When you write a story, you get engrossed in its world. The characters are extremely real to you and you care about what happens to them.

Your reader doesn’t—at least not yet. Your reader comes as a blank slate who must be compelled by your sharp storytelling. Unless you’ve drawn it before their eyes, they can’t see the world you’ve created as you do.

That’s the purpose of taking a break.

Time offers perspective. After you’ve written a story, step away for a week, a month, or even longer. (The longer you wait, the better.)

When you return, you’ll bring a totally different mindset that will help you see your story more objectively.

You’ll identify whether something grabs you or whether it’s just fluff. You’ll edit with a brand new braveness. There’s nothing like time to heal all wounds.

You ave a Prologue

You know how we talked about killing your darlings? Now, we’re turning our attention to prologues. Kill your prologues. In most cases, a prologue represents lazy writing.

most-agents-hate-prologuesMost agents hate prologues.

According to author Nathan Bransford, “A prologue makes a reader start a book twice.” And he should know—he’s also a former literary agent.

cut-prologues

Need more convincing? Author Ava Jae also says that a prologue is mostly unnecessary in her post, 7 Signs You Should Cut Your Prologue.

7-signs

See? I’m not the only one.

In most cases, a prologue can be incorporated into the manuscript as backstory. If you’re not sure what to do, slash it and see if your story makes sense without it. If it doesn’t, it’s time to develop your story more.

Final Thoughts

Yes, I know you’re eager to send your manuscript off for edit. But it’s not a process you want to rush. Follow these tips to help tighten your manuscript before sending it off, and you’ll make the process easier for yourself in the long run!

Here’s a free downloadable checklist to help you identify whether your manuscript is ready for edit. Subscribe to receive this extra resource.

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10 Comments

Carlos A Pumilia

Great article very informative

ABorrelli

Dear NYBook Editors! Thank you for sharing this vital info! But heads up… > You ave a Prologue <

Terry La Fargue

Excellent article. For me the over reads and the continued over writes became fruitless. I realized the story was good by virtue of having it read by an excellent reader to various groups of the intended target market.

I watched the eyes of engagement. I could see where the story fell flat and whet it it its mark and finally knew where the tighten up must be.

After I tightened it up the best my skills allowed, I sent the manuscript out fit critical review. The editor found more flaws needed to tweet the read. We cut out some lack luster parts . Now I have what many say is a great and fun read that the reader cannot up down.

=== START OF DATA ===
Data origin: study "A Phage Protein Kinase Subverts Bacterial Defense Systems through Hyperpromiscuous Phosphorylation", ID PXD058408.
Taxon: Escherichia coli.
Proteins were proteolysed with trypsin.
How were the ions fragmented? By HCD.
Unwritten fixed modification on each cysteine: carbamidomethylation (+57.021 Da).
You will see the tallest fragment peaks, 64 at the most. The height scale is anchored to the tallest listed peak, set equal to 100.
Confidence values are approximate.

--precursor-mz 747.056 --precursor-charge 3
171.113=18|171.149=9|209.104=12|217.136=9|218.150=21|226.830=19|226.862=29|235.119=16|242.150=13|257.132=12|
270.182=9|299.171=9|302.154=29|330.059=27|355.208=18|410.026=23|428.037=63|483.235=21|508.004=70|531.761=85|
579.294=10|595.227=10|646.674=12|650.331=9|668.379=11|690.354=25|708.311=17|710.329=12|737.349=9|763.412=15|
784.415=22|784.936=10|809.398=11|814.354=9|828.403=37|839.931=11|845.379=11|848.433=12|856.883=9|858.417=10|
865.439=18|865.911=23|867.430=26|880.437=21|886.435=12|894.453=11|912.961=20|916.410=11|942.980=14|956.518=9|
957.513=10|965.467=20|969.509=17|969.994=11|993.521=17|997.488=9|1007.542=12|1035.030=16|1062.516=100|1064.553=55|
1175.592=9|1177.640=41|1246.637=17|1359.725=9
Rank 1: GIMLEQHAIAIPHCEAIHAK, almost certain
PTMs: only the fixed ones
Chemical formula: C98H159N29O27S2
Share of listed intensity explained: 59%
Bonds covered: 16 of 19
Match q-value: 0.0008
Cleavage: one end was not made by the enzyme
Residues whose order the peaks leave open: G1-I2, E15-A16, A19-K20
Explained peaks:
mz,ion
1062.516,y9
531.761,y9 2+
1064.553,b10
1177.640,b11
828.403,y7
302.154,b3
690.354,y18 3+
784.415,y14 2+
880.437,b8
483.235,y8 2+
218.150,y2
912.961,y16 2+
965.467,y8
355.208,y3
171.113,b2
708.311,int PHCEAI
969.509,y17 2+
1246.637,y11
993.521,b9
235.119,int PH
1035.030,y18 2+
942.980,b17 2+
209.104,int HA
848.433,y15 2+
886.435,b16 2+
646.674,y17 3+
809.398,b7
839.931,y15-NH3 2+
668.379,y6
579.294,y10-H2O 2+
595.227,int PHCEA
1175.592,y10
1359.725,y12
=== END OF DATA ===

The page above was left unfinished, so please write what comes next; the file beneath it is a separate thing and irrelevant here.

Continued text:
What I learned in writing in this first book, was simply to take it as far as as the talents allow …. Very few authors have the years of experience to know how to really spinn the tale. The true professionals know how the read must be to sell the book ….

In my case, critical editing as to first how the story must read is the best money any author can spend …..
The other forms of efiting are good but by and large, other than further developmental editing the others are mechanical and academic in nature….

It is like Enzo Ferrari built the ultimate go cart back in the day …. The engine, transmission and chassi did what it was designed to do.

But when Ferrari went to Sergi Punafarina to wrap his go cart in the perfect aero dynamic skin, the totality of the creation, leaped off the page and into the legend of the prancing horse!

Margaret Langstaff

Super advice. Couldn’t have said it better myself!

Euan

Great advice! If you have a prologue that is a flash forward (to put the reader in the heart of the story immediately. And then at the first chapter, begin the build up to the climax) does that work?

Jackie

Your articles are invaluable. Thanks so much.

Freeyad Ibrahim

My manuscript is 35.378 words. Could this be bad?

regards

hootoconnor

I contacted a copy editor last November during nannowrimo… Which had 50 G’s as the objective and the copy editor didn’t think it was enough.

Jennifer M Capunitan

A truly great perspective. Time is our friend and our literary darlings we have so beautifully created will face hardships we never anticipated. Bravo! Thank you for this bold, refreshing post of truth.

Alisha

Always the tips include join a writer’s community and have them read your book. I worry that others will steal your idea (and do a better job). Do other aspiring writers feel the same?

Comments are closed.